LAS VEGAS (KTNV) — Earth Day is annually April 22, and 2020 marks the 50th anniversary of the day as several environmental topics continue to lead the discussion on a global level amid the pandemic.
In other years, Earth Day celebrations could be seen throughout Nevada, with kids and adults enjoying several activities while learning how to take care of the planet. But COVID-19 measurements put a stop to most events.
Currently, most parks are not entirely open, but the trails and public areas remain accessible with proper social distancing
"We can still find nature everywhere, from the birds in the air to the different blooms. There's so much color right now, and we want people to enjoy it safely", said Almendra Johnson of Get Outdoor Nevada.
Also, improvement in Nevada's air quality has been reported with fewer cars on the road amid the business closures.
"Transportation is the number one source of greenhouse gas emission, and the way we are currently operating during the stay-at-home ordeal helps to reduce the emissions in the short-term," said Kristen Avery, policy coordinator with Nevada State Climate.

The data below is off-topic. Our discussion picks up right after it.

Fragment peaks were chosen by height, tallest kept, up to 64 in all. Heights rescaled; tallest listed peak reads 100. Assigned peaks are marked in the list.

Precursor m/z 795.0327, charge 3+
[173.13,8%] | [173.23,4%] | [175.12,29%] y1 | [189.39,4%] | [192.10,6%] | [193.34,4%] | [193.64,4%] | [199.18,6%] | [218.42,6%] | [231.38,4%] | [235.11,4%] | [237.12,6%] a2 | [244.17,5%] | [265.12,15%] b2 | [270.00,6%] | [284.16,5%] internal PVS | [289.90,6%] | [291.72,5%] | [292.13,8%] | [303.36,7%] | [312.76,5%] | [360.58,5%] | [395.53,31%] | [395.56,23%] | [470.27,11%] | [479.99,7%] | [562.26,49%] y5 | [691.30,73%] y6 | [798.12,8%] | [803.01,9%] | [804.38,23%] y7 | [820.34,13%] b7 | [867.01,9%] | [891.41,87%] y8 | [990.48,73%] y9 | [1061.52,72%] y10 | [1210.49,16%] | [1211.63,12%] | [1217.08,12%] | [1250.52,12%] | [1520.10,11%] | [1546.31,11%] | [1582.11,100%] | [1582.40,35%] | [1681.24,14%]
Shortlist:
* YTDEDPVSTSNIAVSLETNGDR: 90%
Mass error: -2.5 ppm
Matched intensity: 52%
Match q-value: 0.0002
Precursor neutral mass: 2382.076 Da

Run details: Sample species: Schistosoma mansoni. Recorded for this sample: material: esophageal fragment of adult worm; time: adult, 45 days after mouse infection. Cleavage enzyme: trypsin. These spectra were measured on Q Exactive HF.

However, the concentration of emissions are so high in the atmosphere; it could still lead to temperature increases in Nevada.
"In Nevada, climate change means warmer temperatures, more wildfires in the north and drought," said Jasmine Vazin, conservation coordinator with the Sierra Club Toiyabe Chapter.
Environmentalists agree that the public needs to take action when it comes to climate change.
"Be more conscious of your consumption and impact at home. Get reusable towels instead of paper ones, use natural and eco-friendly products, and drive less, thrift shop, Vazin said. "Many people think those small individual changes don't matter, but if you have millions of people making small changes, it really adds up to a massive impact."
Reducing your water and energy consumption can also be done by turning off the water faucet when washing your hands, turning lights off when leaving a room, or turning up the air conditioning temperature.
More information can also be found through the Nevada Department of Conservation and Natural Resources office.